Minority Borrowers Pay More, Even under Algorithmic Lending
Minority borrowers pay, on average, 7.9 basis points more for first-purchase home mortgages. The gap is larger when they use face-to-face lenders rather than algorithm-based lenders.
In 2017, $2.25 trillion of the $13 trillion of outstanding household debt in the United States was associated with minority households. The bulk of this borrowing, $1.65 trillion, was mortgages.
Previous research has shown that minority households, on average, pay more to borrow than other households. The extent to which these disparities are due to discrimination by lenders, as opposed to differences in borrower attributes, is an ongoing subject of study. Some have observed that if discrimination is the source of differences in loan terms, then the rise of automation in the lending process as part of the FinTech revolution, and in particular the use of algorithms rather than loan officers to review mortgage applications, could narrow lending disparities.
Algorithmic loan origination has grown substantially in recent years: Quicken’s Rocket Mortgage was the largest-volume mortgage product in the US market in 2018. Forty-five percent of the country’s largest mortgage lenders now offer online or app-based loan origination.
In Consumer-Lending Discrimination in the FinTech Era (NBER Working Paper 25943), Robert Bartlett, Adair Morse, Richard Stanton, and Nancy Wallace estimate the magnitude of lending discrimination in the US mortgage market and assess whether the growth of FinTech has reduced bias in this market.
The researchers create a dataset of mortgages securitized by the government-sponsored enterprises (GSEs) Fannie Mae and Freddie Mac. GSEs assess a guarantee fee on each loan, calculated based on the borrowers’ credit score and the loan-to-value ratio; lenders are then guaranteed against credit risks. Because of this guarantee, differences in mortgage rates among loans with the same credit scores and loan-to-value ratios are driven exclusively by lender pricing decisions, not by differences in credit risks.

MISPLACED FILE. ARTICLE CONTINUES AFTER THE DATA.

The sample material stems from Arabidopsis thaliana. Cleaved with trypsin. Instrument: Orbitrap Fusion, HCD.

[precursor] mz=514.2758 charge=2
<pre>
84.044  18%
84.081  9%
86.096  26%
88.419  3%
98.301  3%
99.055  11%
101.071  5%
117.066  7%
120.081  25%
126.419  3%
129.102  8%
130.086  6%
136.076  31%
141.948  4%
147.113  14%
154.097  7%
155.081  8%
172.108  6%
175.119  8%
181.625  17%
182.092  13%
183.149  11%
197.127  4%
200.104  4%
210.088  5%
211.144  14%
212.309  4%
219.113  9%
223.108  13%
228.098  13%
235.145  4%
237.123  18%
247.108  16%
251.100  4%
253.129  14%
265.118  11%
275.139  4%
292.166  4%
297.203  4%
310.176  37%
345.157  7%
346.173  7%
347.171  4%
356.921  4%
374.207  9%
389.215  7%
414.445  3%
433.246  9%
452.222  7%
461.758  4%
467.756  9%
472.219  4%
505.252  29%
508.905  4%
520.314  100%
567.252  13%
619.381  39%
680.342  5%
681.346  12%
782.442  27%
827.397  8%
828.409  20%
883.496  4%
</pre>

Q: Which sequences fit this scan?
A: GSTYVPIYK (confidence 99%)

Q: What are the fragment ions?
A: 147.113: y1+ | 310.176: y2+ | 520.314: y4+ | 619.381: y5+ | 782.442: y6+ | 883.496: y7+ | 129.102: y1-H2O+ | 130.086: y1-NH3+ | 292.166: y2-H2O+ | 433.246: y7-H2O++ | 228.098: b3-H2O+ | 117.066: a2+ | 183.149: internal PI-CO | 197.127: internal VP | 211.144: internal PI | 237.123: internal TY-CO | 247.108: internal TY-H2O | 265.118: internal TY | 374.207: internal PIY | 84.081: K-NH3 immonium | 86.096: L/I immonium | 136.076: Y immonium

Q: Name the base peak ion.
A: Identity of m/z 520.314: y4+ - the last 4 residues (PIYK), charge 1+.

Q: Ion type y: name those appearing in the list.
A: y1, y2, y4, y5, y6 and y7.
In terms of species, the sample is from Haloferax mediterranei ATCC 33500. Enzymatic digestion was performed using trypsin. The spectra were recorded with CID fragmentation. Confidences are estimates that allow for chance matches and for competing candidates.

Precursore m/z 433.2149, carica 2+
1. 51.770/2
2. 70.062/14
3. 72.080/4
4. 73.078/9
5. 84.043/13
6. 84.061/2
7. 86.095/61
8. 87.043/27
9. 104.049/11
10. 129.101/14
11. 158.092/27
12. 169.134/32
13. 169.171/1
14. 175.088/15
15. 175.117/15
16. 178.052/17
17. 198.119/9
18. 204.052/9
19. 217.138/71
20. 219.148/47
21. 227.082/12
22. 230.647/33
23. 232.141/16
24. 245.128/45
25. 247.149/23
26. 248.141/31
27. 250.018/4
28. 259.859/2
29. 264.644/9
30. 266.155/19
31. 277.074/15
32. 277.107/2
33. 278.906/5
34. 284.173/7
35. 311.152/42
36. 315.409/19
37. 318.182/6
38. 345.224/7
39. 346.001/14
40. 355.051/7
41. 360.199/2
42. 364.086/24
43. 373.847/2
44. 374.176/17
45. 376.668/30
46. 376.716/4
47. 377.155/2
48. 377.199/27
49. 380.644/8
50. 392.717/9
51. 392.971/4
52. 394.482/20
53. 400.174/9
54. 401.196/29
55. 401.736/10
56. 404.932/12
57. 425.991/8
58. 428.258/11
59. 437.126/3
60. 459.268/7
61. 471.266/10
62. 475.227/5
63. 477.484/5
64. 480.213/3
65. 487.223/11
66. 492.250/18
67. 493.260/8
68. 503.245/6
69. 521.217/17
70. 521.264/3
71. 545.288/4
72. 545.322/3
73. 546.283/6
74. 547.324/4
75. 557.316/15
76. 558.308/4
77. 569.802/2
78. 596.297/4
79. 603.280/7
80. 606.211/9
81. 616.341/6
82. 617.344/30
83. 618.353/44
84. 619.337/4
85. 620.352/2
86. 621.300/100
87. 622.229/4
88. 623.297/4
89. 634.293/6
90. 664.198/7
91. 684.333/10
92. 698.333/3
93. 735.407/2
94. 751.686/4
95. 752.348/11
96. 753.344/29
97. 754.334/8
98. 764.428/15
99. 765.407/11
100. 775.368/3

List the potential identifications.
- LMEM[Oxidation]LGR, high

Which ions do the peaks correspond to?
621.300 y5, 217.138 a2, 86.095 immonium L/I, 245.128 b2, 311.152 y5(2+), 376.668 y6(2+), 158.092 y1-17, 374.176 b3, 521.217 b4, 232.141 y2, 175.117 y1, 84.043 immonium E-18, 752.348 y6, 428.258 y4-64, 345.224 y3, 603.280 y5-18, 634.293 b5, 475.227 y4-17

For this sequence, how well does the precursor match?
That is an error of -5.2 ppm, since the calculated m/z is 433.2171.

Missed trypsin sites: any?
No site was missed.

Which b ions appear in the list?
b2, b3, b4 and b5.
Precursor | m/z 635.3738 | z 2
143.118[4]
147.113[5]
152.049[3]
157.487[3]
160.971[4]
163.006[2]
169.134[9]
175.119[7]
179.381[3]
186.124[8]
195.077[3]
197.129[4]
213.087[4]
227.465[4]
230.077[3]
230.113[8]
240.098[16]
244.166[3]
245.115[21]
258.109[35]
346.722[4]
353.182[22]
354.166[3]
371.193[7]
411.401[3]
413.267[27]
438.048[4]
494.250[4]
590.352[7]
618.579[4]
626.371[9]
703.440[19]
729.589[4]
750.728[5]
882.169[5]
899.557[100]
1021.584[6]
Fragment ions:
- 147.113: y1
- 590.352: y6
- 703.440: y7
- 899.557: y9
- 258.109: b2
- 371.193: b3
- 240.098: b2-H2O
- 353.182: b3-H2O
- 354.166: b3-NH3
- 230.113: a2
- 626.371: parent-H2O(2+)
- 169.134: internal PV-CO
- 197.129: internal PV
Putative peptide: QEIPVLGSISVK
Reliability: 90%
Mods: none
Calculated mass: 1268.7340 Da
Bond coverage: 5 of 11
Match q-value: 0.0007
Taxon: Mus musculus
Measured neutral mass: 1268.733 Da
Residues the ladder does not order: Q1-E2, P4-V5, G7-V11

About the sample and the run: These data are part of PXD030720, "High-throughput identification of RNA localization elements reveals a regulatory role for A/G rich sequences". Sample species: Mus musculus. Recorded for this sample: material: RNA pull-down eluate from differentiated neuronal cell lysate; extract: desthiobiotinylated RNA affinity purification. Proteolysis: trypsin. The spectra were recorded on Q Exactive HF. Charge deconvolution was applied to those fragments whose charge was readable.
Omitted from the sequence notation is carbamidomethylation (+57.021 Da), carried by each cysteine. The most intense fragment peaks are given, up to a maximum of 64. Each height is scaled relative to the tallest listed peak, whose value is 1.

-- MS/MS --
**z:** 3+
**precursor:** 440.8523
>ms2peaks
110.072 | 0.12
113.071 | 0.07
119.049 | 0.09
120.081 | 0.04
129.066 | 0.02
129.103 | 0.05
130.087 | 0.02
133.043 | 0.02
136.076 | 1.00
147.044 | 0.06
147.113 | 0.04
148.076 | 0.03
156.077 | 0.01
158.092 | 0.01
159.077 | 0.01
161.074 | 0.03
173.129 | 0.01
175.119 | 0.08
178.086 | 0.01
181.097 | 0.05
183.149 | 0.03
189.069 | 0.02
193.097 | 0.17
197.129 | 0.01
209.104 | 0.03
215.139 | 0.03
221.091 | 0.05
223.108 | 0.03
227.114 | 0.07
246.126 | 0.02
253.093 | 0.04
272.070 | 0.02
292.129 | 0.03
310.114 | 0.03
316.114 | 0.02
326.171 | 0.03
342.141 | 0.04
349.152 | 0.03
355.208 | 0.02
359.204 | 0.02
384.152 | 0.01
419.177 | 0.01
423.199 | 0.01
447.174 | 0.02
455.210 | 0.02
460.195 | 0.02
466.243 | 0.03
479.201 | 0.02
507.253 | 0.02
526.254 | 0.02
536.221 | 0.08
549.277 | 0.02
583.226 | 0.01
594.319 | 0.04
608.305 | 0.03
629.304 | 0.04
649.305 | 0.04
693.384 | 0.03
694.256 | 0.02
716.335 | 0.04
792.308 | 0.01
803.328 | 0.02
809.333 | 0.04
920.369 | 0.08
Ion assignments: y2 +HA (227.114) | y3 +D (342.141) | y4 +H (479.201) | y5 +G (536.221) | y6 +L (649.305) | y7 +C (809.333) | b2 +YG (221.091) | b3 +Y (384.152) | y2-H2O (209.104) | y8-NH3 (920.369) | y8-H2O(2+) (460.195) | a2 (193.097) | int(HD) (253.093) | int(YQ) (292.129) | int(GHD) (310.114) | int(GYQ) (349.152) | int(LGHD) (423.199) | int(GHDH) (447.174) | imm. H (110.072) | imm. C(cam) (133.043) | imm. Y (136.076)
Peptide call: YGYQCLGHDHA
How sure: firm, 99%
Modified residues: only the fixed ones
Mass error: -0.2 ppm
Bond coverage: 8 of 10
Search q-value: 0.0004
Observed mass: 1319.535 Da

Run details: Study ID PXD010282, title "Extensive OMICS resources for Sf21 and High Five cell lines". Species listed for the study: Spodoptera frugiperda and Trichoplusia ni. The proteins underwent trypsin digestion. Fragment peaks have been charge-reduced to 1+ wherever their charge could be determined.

The researchers follow current US legal conventions in defining discrimination as the use of variables or practices in lending decisions that fall disproportionately on minorities and do not arise from the legitimate business necessity of scoring credit risk. In particular, conditioning loan terms on borrower attributes in a way that raises the lender’s profits, for example by taking advantage of limited competition in some markets when those attributes do not predict credit risk, represents discrimination.
The researchers find that African-American and Latinx borrowers who receive loans pay, on average, 7.9 basis points more than comparable borrowers for purchase mortgages and 3.6 basis points more when refinancing existing mortgages. They calculate that this discrimination costs such families about $765 million a year. FinTech algorithms discriminate about 40 percent less than face-to-face lenders: Minority borrowers pay 5.3 basis points more for purchase mortgages arranged through FinTech platforms. The researchers observe that their findings are consistent with both FinTech and non-FinTech lenders extracting monopoly rents in weaker competitive environments or seeking to identify borrowers who are not likely to shop aggressively across alternative lenders, and charging them higher rates.
With respect to loan rejections, the data show that in-person lenders reject minority applicants about 6 percent more often than comparable non-minority applicants, while algorithmic lenders show no difference in loan rejection decisions. The researchers calculate that, from 2009 to 2015, 0.74 to 1.3 million minority applicants were rejected who would have been accepted were it not for discrimination by loan officers. They point out that with “the GSE guarantee, if lenders were to discriminate in the accept/reject decision, it would imply that money is left on the table. … (s)uch unprofitable discrimination must reflect a human bias by loan officers.”
The researchers find that discrimination in lending declined from 2009 to 2015, a trend they suggest may be due to competition with traditional lenders from automated lending platforms and/or the ease of shopping around made possible by online applications. The results of this study suggest that FinTech may play an important role in reducing bias in the lending market.
— Dwyer Gunn